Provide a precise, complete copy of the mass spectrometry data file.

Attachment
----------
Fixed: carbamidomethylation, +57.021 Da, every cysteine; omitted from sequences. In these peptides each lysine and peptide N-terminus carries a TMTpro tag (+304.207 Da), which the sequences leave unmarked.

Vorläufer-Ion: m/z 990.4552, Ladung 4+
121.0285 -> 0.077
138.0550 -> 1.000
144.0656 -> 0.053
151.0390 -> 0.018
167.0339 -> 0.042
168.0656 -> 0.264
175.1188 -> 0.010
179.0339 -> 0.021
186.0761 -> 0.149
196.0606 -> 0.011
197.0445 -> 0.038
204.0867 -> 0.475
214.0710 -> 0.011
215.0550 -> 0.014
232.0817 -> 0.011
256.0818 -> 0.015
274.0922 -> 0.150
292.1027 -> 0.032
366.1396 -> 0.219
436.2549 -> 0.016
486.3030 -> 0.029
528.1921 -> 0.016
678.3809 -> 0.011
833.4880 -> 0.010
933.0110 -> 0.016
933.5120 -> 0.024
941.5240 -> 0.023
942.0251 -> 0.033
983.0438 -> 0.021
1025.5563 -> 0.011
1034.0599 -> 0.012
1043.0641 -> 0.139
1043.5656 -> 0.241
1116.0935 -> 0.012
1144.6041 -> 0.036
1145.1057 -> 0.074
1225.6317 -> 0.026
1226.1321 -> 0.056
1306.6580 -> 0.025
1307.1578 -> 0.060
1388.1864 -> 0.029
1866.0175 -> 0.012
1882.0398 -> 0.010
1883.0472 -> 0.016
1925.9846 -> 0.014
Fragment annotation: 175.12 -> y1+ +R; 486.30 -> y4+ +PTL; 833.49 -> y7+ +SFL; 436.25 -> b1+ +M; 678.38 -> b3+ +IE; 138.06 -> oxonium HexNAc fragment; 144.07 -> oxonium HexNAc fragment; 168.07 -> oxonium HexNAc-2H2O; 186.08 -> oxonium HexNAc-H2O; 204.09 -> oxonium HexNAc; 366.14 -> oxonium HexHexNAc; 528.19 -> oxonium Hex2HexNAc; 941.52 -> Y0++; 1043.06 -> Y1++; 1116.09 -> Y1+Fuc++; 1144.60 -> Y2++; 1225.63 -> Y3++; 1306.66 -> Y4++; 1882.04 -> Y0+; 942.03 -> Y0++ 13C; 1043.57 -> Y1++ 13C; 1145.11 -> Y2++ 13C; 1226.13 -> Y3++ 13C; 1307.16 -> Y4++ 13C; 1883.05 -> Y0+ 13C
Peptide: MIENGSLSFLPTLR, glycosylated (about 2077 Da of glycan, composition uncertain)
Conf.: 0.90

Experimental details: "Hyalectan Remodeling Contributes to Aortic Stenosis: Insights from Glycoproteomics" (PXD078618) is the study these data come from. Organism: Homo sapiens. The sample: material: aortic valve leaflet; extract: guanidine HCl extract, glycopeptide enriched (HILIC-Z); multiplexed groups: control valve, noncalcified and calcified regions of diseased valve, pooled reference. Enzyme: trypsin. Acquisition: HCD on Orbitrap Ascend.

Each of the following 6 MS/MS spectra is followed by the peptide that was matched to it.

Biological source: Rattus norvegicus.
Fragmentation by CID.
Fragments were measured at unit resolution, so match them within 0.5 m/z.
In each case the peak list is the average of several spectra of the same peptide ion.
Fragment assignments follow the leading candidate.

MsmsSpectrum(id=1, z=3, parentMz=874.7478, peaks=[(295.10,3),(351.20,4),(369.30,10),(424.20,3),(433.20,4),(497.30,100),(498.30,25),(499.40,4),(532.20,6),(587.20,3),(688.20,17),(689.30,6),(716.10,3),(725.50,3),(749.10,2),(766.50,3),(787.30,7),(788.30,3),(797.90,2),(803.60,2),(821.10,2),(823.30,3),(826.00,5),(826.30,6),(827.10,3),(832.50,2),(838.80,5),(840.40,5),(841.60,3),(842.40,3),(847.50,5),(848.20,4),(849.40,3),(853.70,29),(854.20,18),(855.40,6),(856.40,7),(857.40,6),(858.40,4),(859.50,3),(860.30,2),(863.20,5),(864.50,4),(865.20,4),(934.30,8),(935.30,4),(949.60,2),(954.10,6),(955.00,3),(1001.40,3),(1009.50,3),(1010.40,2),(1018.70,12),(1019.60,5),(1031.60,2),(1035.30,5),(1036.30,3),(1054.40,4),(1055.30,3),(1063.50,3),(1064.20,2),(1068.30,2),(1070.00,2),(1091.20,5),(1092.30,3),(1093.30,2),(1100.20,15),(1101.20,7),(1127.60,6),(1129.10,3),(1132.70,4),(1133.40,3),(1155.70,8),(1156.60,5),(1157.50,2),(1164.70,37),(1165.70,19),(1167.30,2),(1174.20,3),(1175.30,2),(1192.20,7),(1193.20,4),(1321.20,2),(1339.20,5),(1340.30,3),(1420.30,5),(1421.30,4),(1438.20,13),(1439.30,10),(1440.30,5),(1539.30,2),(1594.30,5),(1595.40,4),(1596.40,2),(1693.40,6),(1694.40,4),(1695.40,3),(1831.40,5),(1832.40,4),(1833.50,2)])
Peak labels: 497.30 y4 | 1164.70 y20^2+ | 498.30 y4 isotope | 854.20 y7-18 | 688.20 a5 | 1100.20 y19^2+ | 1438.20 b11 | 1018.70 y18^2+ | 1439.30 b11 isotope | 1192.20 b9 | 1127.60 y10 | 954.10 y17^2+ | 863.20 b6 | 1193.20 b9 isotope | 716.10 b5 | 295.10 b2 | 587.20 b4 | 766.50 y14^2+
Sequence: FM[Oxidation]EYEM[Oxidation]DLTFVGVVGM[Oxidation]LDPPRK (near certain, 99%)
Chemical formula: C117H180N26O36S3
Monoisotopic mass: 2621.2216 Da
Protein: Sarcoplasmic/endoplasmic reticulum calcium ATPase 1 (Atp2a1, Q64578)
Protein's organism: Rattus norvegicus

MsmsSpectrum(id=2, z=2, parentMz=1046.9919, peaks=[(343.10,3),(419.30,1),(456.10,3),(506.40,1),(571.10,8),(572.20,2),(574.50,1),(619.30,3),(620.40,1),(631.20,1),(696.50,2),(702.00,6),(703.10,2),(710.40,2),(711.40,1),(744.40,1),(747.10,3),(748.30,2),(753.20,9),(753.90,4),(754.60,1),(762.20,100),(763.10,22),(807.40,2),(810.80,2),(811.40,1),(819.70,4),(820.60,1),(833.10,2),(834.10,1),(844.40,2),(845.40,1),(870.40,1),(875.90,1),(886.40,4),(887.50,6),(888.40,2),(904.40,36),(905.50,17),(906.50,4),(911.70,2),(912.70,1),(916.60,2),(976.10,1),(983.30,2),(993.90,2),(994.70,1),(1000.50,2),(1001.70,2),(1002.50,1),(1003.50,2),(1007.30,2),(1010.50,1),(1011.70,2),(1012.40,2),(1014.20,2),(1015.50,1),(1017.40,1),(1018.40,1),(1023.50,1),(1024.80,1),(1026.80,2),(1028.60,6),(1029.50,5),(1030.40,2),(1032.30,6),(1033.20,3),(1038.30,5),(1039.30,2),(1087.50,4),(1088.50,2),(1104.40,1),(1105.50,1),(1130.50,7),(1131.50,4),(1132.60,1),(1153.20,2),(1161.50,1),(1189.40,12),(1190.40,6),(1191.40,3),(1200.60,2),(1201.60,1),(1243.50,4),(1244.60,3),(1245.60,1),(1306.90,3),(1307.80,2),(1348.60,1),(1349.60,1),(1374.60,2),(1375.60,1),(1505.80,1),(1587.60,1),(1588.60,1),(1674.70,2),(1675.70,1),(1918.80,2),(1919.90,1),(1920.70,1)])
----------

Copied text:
Fixed: carbamidomethylation, +57.021 Da, every cysteine; omitted from sequences. In these peptides each lysine and peptide N-terminus carries a TMTpro tag (+304.207 Da), which the sequences leave unmarked.

Vorläufer-Ion: m/z 990.4552, Ladung 4+
121.0285 -> 0.077
138.0550 -> 1.000
144.0656 -> 0.053
151.0390 -> 0.018
167.0339 -> 0.042
168.0656 -> 0.264
175.1188 -> 0.010
179.0339 -> 0.021
186.0761 -> 0.149
196.0606 -> 0.011
197.0445 -> 0.038
204.0867 -> 0.475
214.0710 -> 0.011
215.0550 -> 0.014
232.0817 -> 0.011
256.0818 -> 0.015
274.0922 -> 0.150
292.1027 -> 0.032
366.1396 -> 0.219
436.2549 -> 0.016
486.3030 -> 0.029
528.1921 -> 0.016
678.3809 -> 0.011
833.4880 -> 0.010
933.0110 -> 0.016
933.5120 -> 0.024
941.5240 -> 0.023
942.0251 -> 0.033
983.0438 -> 0.021
1025.5563 -> 0.011
1034.0599 -> 0.012
1043.0641 -> 0.139
1043.5656 -> 0.241
1116.0935 -> 0.012
1144.6041 -> 0.036
1145.1057 -> 0.074
1225.6317 -> 0.026
1226.1321 -> 0.056
1306.6580 -> 0.025
1307.1578 -> 0.060
1388.1864 -> 0.029
1866.0175 -> 0.012
1882.0398 -> 0.010
1883.0472 -> 0.016
1925.9846 -> 0.014
Fragment annotation: 175.12 -> y1+ +R; 486.30 -> y4+ +PTL; 833.49 -> y7+ +SFL; 436.25 -> b1+ +M; 678.38 -> b3+ +IE; 138.06 -> oxonium HexNAc fragment; 144.07 -> oxonium HexNAc fragment; 168.07 -> oxonium HexNAc-2H2O; 186.08 -> oxonium HexNAc-H2O; 204.09 -> oxonium HexNAc; 366.14 -> oxonium HexHexNAc; 528.19 -> oxonium Hex2HexNAc; 941.52 -> Y0++; 1043.06 -> Y1++; 1116.09 -> Y1+Fuc++; 1144.60 -> Y2++; 1225.63 -> Y3++; 1306.66 -> Y4++; 1882.04 -> Y0+; 942.03 -> Y0++ 13C; 1043.57 -> Y1++ 13C; 1145.11 -> Y2++ 13C; 1226.13 -> Y3++ 13C; 1307.16 -> Y4++ 13C; 1883.05 -> Y0+ 13C
Peptide: MIENGSLSFLPTLR, glycosylated (about 2077 Da of glycan, composition uncertain)
Conf.: 0.90

Experimental details: "Hyalectan Remodeling Contributes to Aortic Stenosis: Insights from Glycoproteomics" (PXD078618) is the study these data come from. Organism: Homo sapiens. The sample: material: aortic valve leaflet; extract: guanidine HCl extract, glycopeptide enriched (HILIC-Z); multiplexed groups: control valve, noncalcified and calcified regions of diseased valve, pooled reference. Enzyme: trypsin. Acquisition: HCD on Orbitrap Ascend.

Each of the following 6 MS/MS spectra is followed by the peptide that was matched to it.

Biological source: Rattus norvegicus.
Fragmentation by CID.
Fragments were measured at unit resolution, so match them within 0.5 m/z.
In each case the peak list is the average of several spectra of the same peptide ion.
Fragment assignments follow the leading candidate.

MsmsSpectrum(id=1, z=3, parentMz=874.7478, peaks=[(295.10,3),(351.20,4),(369.30,10),(424.20,3),(433.20,4),(497.30,100),(498.30,25),(499.40,4),(532.20,6),(587.20,3),(688.20,17),(689.30,6),(716.10,3),(725.50,3),(749.10,2),(766.50,3),(787.30,7),(788.30,3),(797.90,2),(803.60,2),(821.10,2),(823.30,3),(826.00,5),(826.30,6),(827.10,3),(832.50,2),(838.80,5),(840.40,5),(841.60,3),(842.40,3),(847.50,5),(848.20,4),(849.40,3),(853.70,29),(854.20,18),(855.40,6),(856.40,7),(857.40,6),(858.40,4),(859.50,3),(860.30,2),(863.20,5),(864.50,4),(865.20,4),(934.30,8),(935.30,4),(949.60,2),(954.10,6),(955.00,3),(1001.40,3),(1009.50,3),(1010.40,2),(1018.70,12),(1019.60,5),(1031.60,2),(1035.30,5),(1036.30,3),(1054.40,4),(1055.30,3),(1063.50,3),(1064.20,2),(1068.30,2),(1070.00,2),(1091.20,5),(1092.30,3),(1093.30,2),(1100.20,15),(1101.20,7),(1127.60,6),(1129.10,3),(1132.70,4),(1133.40,3),(1155.70,8),(1156.60,5),(1157.50,2),(1164.70,37),(1165.70,19),(1167.30,2),(1174.20,3),(1175.30,2),(1192.20,7),(1193.20,4),(1321.20,2),(1339.20,5),(1340.30,3),(1420.30,5),(1421.30,4),(1438.20,13),(1439.30,10),(1440.30,5),(1539.30,2),(1594.30,5),(1595.40,4),(1596.40,2),(1693.40,6),(1694.40,4),(1695.40,3),(1831.40,5),(1832.40,4),(1833.50,2)])
Peak labels: 497.30 y4 | 1164.70 y20^2+ | 498.30 y4 isotope | 854.20 y7-18 | 688.20 a5 | 1100.20 y19^2+ | 1438.20 b11 | 1018.70 y18^2+ | 1439.30 b11 isotope | 1192.20 b9 | 1127.60 y10 | 954.10 y17^2+ | 863.20 b6 | 1193.20 b9 isotope | 716.10 b5 | 295.10 b2 | 587.20 b4 | 766.50 y14^2+
Sequence: FM[Oxidation]EYEM[Oxidation]DLTFVGVVGM[Oxidation]LDPPRK (near certain, 99%)
Chemical formula: C117H180N26O36S3
Monoisotopic mass: 2621.2216 Da
Protein: Sarcoplasmic/endoplasmic reticulum calcium ATPase 1 (Atp2a1, Q64578)
Protein's organism: Rattus norvegicus

MsmsSpectrum(id=2, z=2, parentMz=1046.9919, peaks=[(343.10,3),(419.30,1),(456.10,3),(506.40,1),(571.10,8),(572.20,2),(574.50,1),(619.30,3),(620.40,1),(631.20,1),(696.50,2),(702.00,6),(703.10,2),(710.40,2),(711.40,1),(744.40,1),(747.10,3),(748.30,2),(753.20,9),(753.90,4),(754.60,1),(762.20,100),(763.10,22),(807.40,2),(810.80,2),(811.40,1),(819.70,4),(820.60,1),(833.10,2),(834.10,1),(844.40,2),(845.40,1),(870.40,1),(875.90,1),(886.40,4),(887.50,6),(888.40,2),(904.40,36),(905.50,17),(906.50,4),(911.70,2),(912.70,1),(916.60,2),(976.10,1),(983.30,2),(993.90,2),(994.70,1),(1000.50,2),(1001.70,2),(1002.50,1),(1003.50,2),(1007.30,2),(1010.50,1),(1011.70,2),(1012.40,2),(1014.20,2),(1015.50,1),(1017.40,1),(1018.40,1),(1023.50,1),(1024.80,1),(1026.80,2),(1028.60,6),(1029.50,5),(1030.40,2),(1032.30,6),(1033.20,3),(1038.30,5),(1039.30,2),(1087.50,4),(1088.50,2),(1104.40,1),(1105.50,1),(1130.50,7),(1131.50,4),(1132.60,1),(1153.20,2),(1161.50,1),(1189.40,12),(1190.40,6),(1191.40,3),(1200.60,2),(1201.60,1),(1243.50,4),(1244.60,3),(1245.60,1),(1306.90,3),(1307.80,2),(1348.60,1),(1349.60,1),(1374.60,2),(1375.60,1),(1505.80,1),(1587.60,1),(1588.60,1),(1674.70,2),(1675.70,1),(1918.80,2),(1919.90,1),(1920.70,1)])